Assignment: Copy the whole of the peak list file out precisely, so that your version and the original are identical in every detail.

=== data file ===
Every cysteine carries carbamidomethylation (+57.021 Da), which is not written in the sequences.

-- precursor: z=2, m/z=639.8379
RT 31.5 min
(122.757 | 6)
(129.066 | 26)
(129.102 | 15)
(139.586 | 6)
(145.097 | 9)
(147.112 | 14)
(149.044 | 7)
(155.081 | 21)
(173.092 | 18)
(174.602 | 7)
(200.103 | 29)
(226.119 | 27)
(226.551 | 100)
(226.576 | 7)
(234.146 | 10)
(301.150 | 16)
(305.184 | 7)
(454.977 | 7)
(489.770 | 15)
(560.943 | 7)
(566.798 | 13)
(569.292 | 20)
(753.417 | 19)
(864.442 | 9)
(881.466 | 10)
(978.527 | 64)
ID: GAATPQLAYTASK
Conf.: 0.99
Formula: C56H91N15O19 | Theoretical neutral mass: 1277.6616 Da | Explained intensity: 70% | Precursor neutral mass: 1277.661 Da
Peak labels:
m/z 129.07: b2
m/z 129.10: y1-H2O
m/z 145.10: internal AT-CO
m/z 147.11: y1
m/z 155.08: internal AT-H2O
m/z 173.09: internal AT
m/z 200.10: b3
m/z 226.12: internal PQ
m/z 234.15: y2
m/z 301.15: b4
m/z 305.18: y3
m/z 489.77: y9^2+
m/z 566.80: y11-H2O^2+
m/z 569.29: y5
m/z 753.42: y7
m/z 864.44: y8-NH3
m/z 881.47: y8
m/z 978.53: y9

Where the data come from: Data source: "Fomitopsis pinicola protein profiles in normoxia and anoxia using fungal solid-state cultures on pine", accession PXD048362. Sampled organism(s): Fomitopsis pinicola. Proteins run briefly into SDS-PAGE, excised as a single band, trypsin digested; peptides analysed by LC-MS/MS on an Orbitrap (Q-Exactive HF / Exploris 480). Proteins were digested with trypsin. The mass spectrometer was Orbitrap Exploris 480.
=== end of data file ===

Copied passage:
Every cysteine carries carbamidomethylation (+57.021 Da), which is not written in the sequences.

-- precursor: z=2, m/z=639.8379
RT 31.5 min
(122.757 | 6)
(129.066 | 26)
(129.102 | 15)
(139.586 | 6)
(145.097 | 9)
(147.112 | 14)
(149.044 | 7)
(155.081 | 21)
(173.092 | 18)
(174.602 | 7)
(200.103 | 29)
(226.119 | 27)
(226.551 | 100)
(226.576 | 7)
(234.146 | 10)
(301.150 | 16)
(305.184 | 7)
(454.977 | 7)
(489.770 | 15)
(560.943 | 7)
(566.798 | 13)
(569.292 | 20)
(753.417 | 19)
(864.442 | 9)
(881.466 | 10)
(978.527 | 64)
ID: GAATPQLAYTASK
Conf.: 0.99
Formula: C56H91N15O19 | Theoretical neutral mass: 1277.6616 Da | Explained intensity: 70% | Precursor neutral mass: 1277.661 Da
Peak labels:
m/z 129.07: b2
m/z 129.10: y1-H2O
m/z 145.10: internal AT-CO
m/z 147.11: y1
m/z 155.08: internal AT-H2O
m/z 173.09: internal AT
m/z 200.10: b3
m/z 226.12: internal PQ
m/z 234.15: y2
m/z 301.15: b4
m/z 305.18: y3
m/z 489.77: y9^2+
m/z 566.80: y11-H2O^2+
m/z 569.29: y5
m/z 753.42: y7
m/z 864.44: y8-NH3
m/z 881.47: y8
m/z 978.53: y9

Where the data come from: Data source: "Fomitopsis pinicola protein profiles in normoxia and anoxia using fungal solid-state cultures on pine", accession PXD048362. Sampled organism(s): Fomitopsis pinicola. Proteins run briefly into SDS-PAGE, excised as a single band, trypsin digested; peptides analysed by LC-MS/MS on an Orbitrap (Q-Exactive HF / Exploris 480). Proteins were digested with trypsin. The mass spectrometer was Orbitrap Exploris 480.